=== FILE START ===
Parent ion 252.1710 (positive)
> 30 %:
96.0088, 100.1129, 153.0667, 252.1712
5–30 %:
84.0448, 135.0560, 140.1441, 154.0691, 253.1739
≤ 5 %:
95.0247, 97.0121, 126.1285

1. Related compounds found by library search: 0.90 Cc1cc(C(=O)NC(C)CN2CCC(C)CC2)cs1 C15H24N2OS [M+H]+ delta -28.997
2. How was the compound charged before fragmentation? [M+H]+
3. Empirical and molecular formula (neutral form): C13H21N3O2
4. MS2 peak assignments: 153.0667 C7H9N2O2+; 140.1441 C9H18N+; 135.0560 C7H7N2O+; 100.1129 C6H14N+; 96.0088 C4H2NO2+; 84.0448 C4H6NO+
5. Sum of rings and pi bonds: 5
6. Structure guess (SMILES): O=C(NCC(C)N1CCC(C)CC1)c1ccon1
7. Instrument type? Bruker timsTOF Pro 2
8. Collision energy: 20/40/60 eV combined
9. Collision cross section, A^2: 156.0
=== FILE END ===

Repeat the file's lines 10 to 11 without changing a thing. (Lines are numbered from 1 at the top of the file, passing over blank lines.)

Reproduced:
3. Empirical and molecular formula (neutral form): C13H21N3O2
4. MS2 peak assignments: 153.0667 C7H9N2O2+; 140.1441 C9H18N+; 135.0560 C7H7N2O+; 100.1129 C6H14N+; 96.0088 C4H2NO2+; 84.0448 C4H6NO+